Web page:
In the last post, I introduced a basic understanding of what confirmation and why it is a valuable venue for making disciples in the church. Now, let’s dig a little deeper and talk about the basic and essential parts of confirmation.
One of the first things you should do is to take some time reviewing resources or curricula to follow, and then decide, along with the youth leadership of the church, which one to use. It is best, in my mind, to start with resources that have been published and proven to benefit the confirmation process because coming up with or writing material on your own is daunting and it would be far less time consuming and stressful to slightly amend (if necessary) the schedules that the resources suggest than to start from scratch. People in our United Methodist tradition have spent LOTS of time and energy and good thinking, writing, and planning into these resources. And do please use United Methodist materials (or resources from whichever tradition your church belongs to), even if mentors, parents, or even the youth find themselves at times at odds with parts of our theology.
As a guide for find the right curriculum, here are some of the basic components of the content that is to be taught in the confirmation courses:
- Knowledge and understanding of the Christian story
- Core beliefs of United Methodist Christians
- Exploring vows and commitments
The words to describe these parts may vary from resource to resource so don’t be too legalistic about it. For instance, in one church I attended before entering ministry, the new membership course for adults was 3 weeks and was based on these 3 primary aspects of confirmation. The 3 sessions were called “What it means to be a Christian,” “What it means to be a United Methodist,” and “Exploring spiritual gifts.” Even for most adults who were joining the church, those 3 weeks weren’t nearly long enough and we didn’t get to address some of the things we really needed to, but there was opportunity for discussion for those who had further questions. But confirmation for youth at that church lasted longer as they expanded on these three elements. And we won’t uncover it all now as you can see how each resource handles them in detail, but we can go over some of the ground you’ll need to cover.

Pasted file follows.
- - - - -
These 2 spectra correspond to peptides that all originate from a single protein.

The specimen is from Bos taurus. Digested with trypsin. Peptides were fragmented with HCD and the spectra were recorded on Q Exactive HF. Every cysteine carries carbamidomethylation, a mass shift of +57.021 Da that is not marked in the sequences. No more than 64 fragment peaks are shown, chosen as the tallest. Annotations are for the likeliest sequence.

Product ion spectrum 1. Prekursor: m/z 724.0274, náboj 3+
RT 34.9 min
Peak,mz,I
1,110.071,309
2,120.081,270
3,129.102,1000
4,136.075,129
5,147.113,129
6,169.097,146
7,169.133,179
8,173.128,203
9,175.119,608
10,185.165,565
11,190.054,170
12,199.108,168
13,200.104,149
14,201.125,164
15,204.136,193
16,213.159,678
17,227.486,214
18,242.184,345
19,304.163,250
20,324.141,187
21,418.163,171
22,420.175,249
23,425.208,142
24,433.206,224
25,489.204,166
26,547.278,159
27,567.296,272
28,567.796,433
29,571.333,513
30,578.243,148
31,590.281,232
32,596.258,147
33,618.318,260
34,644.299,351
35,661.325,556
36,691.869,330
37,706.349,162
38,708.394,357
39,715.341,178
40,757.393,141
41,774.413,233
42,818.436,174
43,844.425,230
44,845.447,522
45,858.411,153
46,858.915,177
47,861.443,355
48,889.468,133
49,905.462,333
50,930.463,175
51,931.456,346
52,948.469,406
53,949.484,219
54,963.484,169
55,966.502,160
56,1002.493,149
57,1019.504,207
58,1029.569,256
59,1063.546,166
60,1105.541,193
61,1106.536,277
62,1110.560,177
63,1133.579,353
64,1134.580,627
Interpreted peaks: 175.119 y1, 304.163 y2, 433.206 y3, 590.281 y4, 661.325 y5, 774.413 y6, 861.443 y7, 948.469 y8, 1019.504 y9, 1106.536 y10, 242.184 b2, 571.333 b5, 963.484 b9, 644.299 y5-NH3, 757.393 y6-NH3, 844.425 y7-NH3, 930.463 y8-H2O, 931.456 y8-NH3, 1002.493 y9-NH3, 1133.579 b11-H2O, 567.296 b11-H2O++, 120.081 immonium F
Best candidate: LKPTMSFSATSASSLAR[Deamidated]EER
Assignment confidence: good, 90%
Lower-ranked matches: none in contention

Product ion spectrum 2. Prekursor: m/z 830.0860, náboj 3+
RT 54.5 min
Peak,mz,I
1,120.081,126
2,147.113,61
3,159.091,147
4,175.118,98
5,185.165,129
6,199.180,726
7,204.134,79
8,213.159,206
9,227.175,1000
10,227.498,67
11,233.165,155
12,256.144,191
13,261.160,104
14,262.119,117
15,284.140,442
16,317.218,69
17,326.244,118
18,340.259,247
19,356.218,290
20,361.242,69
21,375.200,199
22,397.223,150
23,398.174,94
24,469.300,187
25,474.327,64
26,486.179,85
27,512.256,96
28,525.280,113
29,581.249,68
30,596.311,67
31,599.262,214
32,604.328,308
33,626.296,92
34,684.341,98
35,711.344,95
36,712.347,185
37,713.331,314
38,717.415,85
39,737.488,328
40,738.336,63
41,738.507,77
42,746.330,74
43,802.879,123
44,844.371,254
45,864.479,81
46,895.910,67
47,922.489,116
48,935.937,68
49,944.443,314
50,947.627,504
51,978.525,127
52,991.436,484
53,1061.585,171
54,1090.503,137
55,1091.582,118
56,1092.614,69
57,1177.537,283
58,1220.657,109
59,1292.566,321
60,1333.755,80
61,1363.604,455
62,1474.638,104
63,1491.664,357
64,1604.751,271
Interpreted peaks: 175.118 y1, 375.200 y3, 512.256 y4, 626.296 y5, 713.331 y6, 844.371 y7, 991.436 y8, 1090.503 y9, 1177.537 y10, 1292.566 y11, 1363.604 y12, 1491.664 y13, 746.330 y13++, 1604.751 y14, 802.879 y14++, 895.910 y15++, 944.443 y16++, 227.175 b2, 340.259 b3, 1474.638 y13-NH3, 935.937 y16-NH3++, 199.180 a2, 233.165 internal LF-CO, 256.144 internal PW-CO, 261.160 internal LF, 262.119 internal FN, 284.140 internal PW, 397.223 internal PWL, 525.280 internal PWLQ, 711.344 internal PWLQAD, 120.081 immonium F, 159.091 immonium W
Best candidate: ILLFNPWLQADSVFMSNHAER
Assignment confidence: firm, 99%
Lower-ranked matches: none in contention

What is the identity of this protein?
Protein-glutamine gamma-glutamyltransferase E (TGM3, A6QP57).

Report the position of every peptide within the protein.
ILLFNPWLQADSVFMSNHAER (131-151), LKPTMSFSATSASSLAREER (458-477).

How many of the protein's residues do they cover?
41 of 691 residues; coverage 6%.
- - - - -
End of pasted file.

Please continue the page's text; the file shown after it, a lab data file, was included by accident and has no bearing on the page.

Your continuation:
Confirmation is like a guided path (photo credit: 1ms.net)
1. Understanding the Christian story is learning about the basics of Christian faith and theology, and also examining a bit of our particular tradition within the larger Christian story. In growing in such an understanding, questions that will guide healthy conversation with youth and/or adults will include:
- Who is God?
- Why do we speak of the Trinity when we talk about God? And how best do we understand the Trinity?
- Who is Jesus?
- Who is the Holy Spirit?
- How do we understand creation and our role/relationship to it?
- How do we define sin?
- What is redemption?
- What (or who) is the Church?
- What role has and does Scripture play in the Church?
- Who is John Wesley and what is his story?
- Who are others in the history of our heritage we can learn from?
- What is a relationship with Jesus and how do we live in it?
- What does it mean to be transformed and transforming?
Teaching about Core United Methodist beliefs will involve discussing more about our doctrine than our history, which is more a part of our story. But talking about United Methodist beliefs will include:
- The various “motions” or “modes” of grace – prevenient, justifying, sanctifying